|2.3 || Do they perform portability testing? ||Is the VIP tested across all supported simulators, operating systems and languages for consistent operation? |
|3. Maturity. The stability and trustworthiness of a VIP will be a direct function of how many times the VIP has been used in the real world. |
|3.1 || Has the VIP been used on a taped-out design? ||While some Vendors with new VIP offerings will provide early access to their models, mature VIP on the market will have a proven track record of 5 or more successful tape-outs. |
|3.2 || Are customer references readily available? ||Get at least 3 solid references from the vendor and call them. Check on how it was used, problems found, responsiveness to support requests, etc. You can find other references by checking the VerificatinGuild5, DeepChip6 or Usenet7 community forums. |
|4. Vendor Capability. Since most vendors prefer to license their VIP using time-based models, you must confirm that a vendor is financially stable, committed to delivering quality VIP and capable of promptly supporting you for the duration of the license period. |
|4.1 || How long has the vendor been in the business? What is their primary focus? ||VIP vendors who have focused for some time in this space, building up a real core competence in VIP, are more likely to deliver mature product and be more responsive. |
|4.2 || How often are models updated? ||A regular release schedule of updates is critical for newer protocols as they evolve over time. However, rapid releases (e.g. monthly) can indicate immature technology. |
|4.3 || How many engineers are dedicated to VIP support? || The vendor should dedicate a reasonable number of full-time staff members in supporting customers. |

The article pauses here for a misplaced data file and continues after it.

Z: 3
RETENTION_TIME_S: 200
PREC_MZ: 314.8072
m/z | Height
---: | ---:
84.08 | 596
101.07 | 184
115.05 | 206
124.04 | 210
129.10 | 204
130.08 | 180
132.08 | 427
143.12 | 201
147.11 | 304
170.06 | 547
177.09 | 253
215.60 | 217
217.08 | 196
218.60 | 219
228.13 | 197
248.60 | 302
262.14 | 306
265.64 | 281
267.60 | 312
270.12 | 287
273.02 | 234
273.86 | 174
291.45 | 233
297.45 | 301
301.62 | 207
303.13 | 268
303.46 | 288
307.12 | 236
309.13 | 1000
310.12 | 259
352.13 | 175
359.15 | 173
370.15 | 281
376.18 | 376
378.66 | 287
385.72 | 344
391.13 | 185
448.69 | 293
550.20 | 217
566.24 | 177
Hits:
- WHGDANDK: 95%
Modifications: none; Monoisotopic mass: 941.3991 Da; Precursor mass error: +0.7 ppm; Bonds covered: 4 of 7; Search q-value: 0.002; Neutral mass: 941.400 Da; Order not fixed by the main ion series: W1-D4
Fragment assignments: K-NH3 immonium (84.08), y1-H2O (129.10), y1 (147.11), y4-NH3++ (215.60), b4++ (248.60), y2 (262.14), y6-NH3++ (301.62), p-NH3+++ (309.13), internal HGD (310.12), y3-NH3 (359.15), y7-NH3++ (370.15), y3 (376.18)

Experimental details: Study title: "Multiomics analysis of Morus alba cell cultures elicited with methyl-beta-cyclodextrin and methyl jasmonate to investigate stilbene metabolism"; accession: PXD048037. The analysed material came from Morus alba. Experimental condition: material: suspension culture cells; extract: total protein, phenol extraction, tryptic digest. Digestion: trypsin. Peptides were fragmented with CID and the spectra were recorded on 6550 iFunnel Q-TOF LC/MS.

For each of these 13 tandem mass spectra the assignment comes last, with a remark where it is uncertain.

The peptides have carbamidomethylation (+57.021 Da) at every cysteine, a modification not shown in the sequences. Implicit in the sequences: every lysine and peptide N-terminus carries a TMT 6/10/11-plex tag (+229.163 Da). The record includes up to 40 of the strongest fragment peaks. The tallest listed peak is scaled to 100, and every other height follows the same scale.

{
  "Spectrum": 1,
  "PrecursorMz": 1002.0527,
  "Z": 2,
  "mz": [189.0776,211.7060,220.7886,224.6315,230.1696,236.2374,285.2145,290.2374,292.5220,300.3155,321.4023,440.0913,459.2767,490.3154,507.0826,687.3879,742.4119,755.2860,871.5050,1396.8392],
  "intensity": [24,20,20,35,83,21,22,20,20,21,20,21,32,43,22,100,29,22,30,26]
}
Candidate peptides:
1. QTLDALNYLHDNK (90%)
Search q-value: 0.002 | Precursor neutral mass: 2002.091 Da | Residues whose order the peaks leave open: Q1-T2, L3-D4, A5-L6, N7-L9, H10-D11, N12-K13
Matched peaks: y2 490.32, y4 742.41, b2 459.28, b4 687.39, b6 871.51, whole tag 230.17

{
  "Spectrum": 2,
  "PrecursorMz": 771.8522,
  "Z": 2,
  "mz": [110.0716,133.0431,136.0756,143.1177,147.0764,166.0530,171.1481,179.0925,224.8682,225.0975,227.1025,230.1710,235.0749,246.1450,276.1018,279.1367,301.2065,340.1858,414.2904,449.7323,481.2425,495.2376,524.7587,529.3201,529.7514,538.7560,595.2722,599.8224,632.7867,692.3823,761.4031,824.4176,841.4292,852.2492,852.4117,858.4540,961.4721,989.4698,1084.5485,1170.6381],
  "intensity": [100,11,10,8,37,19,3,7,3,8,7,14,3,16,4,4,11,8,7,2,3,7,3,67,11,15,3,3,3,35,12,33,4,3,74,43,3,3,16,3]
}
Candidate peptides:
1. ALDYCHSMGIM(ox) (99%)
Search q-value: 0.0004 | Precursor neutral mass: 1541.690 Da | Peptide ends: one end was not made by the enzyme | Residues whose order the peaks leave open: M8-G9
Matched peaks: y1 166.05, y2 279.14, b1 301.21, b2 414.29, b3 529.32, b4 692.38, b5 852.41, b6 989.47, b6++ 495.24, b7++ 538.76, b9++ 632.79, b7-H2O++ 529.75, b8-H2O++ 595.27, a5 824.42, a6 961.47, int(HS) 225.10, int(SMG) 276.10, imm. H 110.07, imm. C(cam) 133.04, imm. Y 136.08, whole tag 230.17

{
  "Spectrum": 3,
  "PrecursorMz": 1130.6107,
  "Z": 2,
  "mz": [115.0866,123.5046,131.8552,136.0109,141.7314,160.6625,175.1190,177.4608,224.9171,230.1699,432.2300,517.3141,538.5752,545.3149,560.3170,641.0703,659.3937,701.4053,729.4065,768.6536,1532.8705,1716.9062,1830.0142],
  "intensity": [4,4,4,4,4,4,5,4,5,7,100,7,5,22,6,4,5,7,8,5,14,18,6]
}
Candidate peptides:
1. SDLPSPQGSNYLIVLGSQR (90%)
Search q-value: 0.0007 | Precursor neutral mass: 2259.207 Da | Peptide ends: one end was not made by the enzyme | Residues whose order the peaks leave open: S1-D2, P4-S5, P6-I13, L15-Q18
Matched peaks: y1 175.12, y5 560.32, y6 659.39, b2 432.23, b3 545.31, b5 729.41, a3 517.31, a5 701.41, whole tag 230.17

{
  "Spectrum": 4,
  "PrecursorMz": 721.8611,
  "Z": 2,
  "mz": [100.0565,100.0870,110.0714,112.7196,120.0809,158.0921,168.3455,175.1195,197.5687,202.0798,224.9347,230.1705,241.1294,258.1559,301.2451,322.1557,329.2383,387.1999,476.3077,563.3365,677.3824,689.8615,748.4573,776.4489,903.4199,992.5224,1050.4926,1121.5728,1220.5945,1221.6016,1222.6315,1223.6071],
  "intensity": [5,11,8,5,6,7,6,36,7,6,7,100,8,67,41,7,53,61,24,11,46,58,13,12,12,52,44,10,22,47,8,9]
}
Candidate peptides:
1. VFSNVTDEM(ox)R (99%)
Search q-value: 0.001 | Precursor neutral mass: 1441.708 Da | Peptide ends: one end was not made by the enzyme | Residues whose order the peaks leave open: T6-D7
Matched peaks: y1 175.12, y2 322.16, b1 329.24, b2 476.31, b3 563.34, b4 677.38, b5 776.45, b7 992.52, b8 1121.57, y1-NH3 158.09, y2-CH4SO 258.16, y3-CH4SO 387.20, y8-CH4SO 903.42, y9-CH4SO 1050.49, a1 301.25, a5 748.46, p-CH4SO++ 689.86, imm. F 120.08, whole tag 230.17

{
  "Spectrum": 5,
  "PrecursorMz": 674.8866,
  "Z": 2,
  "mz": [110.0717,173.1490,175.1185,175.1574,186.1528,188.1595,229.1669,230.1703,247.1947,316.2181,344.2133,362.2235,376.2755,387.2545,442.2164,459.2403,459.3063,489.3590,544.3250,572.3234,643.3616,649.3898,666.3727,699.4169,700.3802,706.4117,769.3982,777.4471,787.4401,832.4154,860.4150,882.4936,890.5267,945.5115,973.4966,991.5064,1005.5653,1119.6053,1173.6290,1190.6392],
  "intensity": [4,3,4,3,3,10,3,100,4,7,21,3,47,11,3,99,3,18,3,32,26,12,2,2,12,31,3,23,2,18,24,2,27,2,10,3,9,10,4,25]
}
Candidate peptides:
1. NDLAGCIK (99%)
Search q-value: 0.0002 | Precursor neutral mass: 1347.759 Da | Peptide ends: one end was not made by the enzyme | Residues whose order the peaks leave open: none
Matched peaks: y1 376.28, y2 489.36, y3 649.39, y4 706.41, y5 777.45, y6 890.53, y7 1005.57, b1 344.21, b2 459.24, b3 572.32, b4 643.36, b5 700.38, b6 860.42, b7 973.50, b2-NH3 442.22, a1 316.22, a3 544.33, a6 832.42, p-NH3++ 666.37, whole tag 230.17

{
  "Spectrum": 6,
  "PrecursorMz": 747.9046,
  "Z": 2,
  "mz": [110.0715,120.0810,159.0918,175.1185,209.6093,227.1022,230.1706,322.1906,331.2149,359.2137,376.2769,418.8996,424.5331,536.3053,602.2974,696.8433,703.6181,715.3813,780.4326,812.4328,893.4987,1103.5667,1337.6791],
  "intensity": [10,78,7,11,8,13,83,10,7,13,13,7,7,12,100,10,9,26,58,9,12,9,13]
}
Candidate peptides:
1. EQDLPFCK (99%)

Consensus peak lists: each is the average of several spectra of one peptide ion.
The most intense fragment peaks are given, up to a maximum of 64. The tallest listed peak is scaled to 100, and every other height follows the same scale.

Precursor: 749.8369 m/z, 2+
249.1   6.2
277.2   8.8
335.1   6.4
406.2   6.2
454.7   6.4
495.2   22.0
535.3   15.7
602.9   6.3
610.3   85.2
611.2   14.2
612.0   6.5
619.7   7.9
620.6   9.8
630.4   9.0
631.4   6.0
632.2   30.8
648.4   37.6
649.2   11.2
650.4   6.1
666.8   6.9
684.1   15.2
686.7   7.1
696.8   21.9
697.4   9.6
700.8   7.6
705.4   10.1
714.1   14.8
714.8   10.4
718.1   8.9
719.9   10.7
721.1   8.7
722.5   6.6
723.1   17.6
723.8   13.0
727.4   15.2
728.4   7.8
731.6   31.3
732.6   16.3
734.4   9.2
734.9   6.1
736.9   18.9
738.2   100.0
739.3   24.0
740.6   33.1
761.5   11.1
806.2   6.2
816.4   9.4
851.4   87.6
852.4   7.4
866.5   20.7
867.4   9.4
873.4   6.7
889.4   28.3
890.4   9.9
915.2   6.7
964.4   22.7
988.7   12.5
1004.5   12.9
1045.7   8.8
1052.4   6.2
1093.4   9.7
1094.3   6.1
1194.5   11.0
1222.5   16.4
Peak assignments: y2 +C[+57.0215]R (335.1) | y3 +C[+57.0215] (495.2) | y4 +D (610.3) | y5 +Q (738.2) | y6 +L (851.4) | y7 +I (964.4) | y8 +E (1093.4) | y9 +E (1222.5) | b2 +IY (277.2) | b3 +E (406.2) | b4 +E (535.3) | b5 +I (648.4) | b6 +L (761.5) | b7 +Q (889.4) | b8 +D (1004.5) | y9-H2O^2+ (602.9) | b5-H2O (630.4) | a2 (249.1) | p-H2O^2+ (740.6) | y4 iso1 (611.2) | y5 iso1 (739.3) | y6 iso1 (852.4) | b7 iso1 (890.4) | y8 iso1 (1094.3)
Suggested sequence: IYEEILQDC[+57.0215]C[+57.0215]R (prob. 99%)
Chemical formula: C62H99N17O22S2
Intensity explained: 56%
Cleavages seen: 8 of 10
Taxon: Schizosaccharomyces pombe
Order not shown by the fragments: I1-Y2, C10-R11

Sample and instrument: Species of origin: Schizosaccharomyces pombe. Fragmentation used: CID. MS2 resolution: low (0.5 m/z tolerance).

|4.4 || Where are the support staff located? || Confirm the location of the support staff and evaluate whether a timezone difference will be a problem for you. |
|4.5 || What is their service record like? || Try and obtain metrics from a vendor regarding issue response time, average time to resolution, etc. |
- Steve Ye, “Best Practices for a Reusable Verification Environment,” EE Times, 12 Jul 2004.
- Clive Maxfield, “Max Bytes” editor’s column, EE Times, 16 Sep 2004.
- Kathy Werner quoted by Peggy Aycinena, “QIP & the Art of Motorcycle Maintenance,” EDA Weekly, 18 Aug 2004.
- The VSI Alliance published their QIP Quality Metric Spreadsheet in mid-2004. More information can be found at http://www.vsi.org.
- The Verification Guild is a users’ forum focused on verification methodology and usage questions. Managed by Janick Bergeron, a noted verification expert, it is accessible online at http://www.verificationguild.com.
- DeepChip is the online archive of John Cooley’s ESNUG moderated email forum. It is available online at http://www.deepchip.com
- Usenet Newsgroups are open forum discussion groups that cover specific language and technology issues, and can be found online at http://groups.google.com. Principal groups of interest include comp.lang.verilog and comp.lang.vhdl.